Am I Lost in a Fictional World?

Can creative writing be considered a mental illness?

 

Creative writing crazinessIf you love it too much, does it actually take over your mind, for good?

I’m a proud, card-carrying weirdo, and I’m certainly a top contender for geek-of-the-year (for over thirty years, running), but when it comes to writing the Perspective book series with Amanda, I am taken to an entirely different oddity plane. I stop living here and I start living on an entirely different world that exists inside my head.

On any given day, I think about the books, the characters, and the future direction of the plot, more times than I can count. I can honestly say that an hour hasn’t passed in fourteen years in which I have not thought about something happening on the planet Qarradune, at least once.

Writers are known for being a little bit on the different side (to say the least). I think the entire artistic community – actors, painters, authors, sculptors, singers, etc – has a certain requirement in terms of being somewhat strange. But at the same time, as much as I’m glad to be unique (some might say that “unique” is a rather kind way to describe myself), I do wonder if I am crossing the line from being a quirky artist in the creative writing world, and stepping over into madness.

Am I supposed to think about a fictional world this much? Are people who are figments of my imagination and who interact with people who are figments of Amanda’s imagination supposed to matter more to me than some of the characters I have met in real life?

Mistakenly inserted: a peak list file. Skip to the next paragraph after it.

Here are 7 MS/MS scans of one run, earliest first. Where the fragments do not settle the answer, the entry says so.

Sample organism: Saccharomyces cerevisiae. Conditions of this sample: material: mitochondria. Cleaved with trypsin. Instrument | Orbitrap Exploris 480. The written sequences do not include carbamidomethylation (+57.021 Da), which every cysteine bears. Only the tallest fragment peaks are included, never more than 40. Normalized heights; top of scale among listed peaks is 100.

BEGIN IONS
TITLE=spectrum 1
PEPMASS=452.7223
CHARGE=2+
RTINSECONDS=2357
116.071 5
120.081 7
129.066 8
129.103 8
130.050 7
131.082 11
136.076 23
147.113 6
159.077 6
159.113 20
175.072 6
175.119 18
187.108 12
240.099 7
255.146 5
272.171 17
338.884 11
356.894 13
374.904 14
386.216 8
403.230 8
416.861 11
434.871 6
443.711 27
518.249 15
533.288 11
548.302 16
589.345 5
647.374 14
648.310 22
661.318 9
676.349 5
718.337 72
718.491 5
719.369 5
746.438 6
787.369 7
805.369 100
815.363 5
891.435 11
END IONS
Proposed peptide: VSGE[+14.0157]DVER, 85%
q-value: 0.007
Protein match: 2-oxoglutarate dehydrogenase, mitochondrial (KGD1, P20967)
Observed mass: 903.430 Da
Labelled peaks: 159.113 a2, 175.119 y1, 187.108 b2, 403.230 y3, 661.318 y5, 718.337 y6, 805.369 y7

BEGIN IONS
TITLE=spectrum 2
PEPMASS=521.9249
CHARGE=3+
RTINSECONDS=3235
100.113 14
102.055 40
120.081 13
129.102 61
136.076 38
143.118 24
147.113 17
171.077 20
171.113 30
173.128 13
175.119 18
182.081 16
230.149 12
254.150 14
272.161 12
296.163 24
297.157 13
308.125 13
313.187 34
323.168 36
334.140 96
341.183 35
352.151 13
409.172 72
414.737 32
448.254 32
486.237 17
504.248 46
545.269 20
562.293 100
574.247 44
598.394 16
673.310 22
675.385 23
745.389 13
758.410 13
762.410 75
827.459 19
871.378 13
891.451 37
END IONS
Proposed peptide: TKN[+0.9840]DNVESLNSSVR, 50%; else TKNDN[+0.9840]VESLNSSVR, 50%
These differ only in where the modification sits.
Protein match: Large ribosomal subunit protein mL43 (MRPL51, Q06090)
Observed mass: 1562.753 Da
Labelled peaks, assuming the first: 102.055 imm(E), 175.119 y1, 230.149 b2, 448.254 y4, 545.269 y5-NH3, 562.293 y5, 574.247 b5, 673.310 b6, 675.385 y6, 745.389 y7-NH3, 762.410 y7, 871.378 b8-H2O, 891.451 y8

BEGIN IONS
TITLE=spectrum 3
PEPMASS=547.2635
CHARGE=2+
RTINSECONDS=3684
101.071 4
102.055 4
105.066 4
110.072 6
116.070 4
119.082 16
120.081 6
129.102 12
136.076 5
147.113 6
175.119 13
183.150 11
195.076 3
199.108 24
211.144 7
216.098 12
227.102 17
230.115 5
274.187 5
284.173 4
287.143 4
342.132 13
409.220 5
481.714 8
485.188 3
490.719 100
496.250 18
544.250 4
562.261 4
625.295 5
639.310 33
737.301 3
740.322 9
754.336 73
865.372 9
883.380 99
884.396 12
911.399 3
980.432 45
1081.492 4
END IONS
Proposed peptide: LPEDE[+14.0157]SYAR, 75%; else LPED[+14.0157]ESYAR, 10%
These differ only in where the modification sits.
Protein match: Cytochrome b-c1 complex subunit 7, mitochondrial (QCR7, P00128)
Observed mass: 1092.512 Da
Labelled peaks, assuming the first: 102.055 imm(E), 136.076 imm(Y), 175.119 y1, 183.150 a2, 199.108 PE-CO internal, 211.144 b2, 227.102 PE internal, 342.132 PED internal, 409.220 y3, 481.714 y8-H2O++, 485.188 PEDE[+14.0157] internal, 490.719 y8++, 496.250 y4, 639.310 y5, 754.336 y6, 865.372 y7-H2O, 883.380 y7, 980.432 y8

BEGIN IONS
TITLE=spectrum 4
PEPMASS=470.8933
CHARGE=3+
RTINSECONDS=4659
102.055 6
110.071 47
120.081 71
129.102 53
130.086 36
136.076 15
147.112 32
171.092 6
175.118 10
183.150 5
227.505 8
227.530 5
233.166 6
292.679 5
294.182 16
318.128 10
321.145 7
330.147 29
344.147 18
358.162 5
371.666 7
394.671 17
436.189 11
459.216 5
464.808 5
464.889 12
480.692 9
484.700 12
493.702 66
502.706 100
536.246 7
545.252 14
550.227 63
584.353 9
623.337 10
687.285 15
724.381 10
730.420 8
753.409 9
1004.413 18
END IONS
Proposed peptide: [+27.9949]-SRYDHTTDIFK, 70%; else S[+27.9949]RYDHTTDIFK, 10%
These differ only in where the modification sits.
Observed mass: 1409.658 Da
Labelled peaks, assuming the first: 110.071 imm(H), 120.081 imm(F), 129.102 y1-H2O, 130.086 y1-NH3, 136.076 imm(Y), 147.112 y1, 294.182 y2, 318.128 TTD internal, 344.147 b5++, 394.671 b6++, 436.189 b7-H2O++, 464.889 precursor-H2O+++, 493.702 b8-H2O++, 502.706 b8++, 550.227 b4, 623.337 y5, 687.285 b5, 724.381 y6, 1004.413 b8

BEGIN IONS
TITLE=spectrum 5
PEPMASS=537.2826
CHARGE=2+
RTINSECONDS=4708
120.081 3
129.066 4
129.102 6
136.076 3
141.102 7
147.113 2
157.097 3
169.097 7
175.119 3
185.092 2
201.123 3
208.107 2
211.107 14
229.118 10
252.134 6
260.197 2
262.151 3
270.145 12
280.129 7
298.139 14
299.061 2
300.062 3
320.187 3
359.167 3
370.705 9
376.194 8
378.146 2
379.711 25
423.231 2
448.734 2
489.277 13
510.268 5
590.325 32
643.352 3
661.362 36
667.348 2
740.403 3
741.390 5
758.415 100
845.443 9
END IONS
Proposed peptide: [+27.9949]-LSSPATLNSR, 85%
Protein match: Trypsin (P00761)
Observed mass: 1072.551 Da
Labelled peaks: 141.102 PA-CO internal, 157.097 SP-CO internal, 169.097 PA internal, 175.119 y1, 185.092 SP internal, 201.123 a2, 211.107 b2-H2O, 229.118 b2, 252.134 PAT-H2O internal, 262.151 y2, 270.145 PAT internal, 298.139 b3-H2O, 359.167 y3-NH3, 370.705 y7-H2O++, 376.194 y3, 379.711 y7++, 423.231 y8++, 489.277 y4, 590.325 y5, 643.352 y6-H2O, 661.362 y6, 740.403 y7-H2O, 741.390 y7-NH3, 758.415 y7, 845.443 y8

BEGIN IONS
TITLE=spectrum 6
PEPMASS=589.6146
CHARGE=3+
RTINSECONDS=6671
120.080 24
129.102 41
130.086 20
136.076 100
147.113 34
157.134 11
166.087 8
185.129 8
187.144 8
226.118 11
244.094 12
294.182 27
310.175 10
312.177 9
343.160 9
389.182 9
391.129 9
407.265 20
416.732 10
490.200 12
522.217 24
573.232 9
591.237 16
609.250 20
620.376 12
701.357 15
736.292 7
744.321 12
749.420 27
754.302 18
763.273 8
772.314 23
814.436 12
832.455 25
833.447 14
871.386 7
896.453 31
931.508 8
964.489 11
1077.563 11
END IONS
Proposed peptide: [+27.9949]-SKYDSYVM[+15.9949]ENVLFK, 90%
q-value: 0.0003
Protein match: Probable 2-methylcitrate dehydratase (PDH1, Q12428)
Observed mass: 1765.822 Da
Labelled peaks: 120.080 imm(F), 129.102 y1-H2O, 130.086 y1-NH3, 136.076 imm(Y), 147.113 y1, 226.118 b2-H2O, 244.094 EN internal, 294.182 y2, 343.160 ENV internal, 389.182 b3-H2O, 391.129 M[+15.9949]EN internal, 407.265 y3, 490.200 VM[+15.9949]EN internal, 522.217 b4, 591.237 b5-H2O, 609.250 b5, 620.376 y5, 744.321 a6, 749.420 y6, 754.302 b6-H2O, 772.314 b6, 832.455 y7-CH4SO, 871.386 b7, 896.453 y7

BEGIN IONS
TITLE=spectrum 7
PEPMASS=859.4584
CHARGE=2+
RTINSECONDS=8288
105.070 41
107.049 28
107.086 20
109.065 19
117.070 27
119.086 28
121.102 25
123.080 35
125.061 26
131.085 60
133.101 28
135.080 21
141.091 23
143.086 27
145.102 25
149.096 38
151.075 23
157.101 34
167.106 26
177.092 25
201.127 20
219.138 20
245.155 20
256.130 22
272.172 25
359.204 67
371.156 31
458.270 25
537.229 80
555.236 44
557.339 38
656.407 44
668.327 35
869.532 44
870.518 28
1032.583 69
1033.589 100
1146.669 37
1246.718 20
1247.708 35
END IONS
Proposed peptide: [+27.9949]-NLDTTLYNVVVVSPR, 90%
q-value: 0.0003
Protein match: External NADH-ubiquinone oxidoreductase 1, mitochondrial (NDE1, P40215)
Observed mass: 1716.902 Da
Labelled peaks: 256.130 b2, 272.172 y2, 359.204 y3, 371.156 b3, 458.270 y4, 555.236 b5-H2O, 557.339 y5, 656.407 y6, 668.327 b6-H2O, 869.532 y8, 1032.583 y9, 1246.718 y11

The thing is, allowing my mind to drift over to Qarradune so that I can mentally hang-out with Irys Godeleva, Megan Wynters, Thayn Varda, and Acksil makes me very, very happy. Even Galnar can bring the occasional twisted smile to my face…hmmm, maybe I should be questioning the sanity of that, too…

Perspective book series - crazy writerOccasionally, I think that the fact that I am this passionate about the book is a good sign. A lot of famous authors are, after all, known for completely losing themselves in their fictional worlds, to very extreme degrees. Then again, many of those authors are also known for struggling with the real world and escaping through hard-core drugs or a permanent visit to the bottom of a river.

Will I be able to recognize if I ever make that leap from peculiar or eccentric to plain-old nuts?

For now, I plan to embrace my bizarre side and to keep loving the world that flows from my mind and out through my words. Hopefully, someone will let me know if I’ve made Qarradune my forever-home, so that they might help me come back to Earth to visit, now and again.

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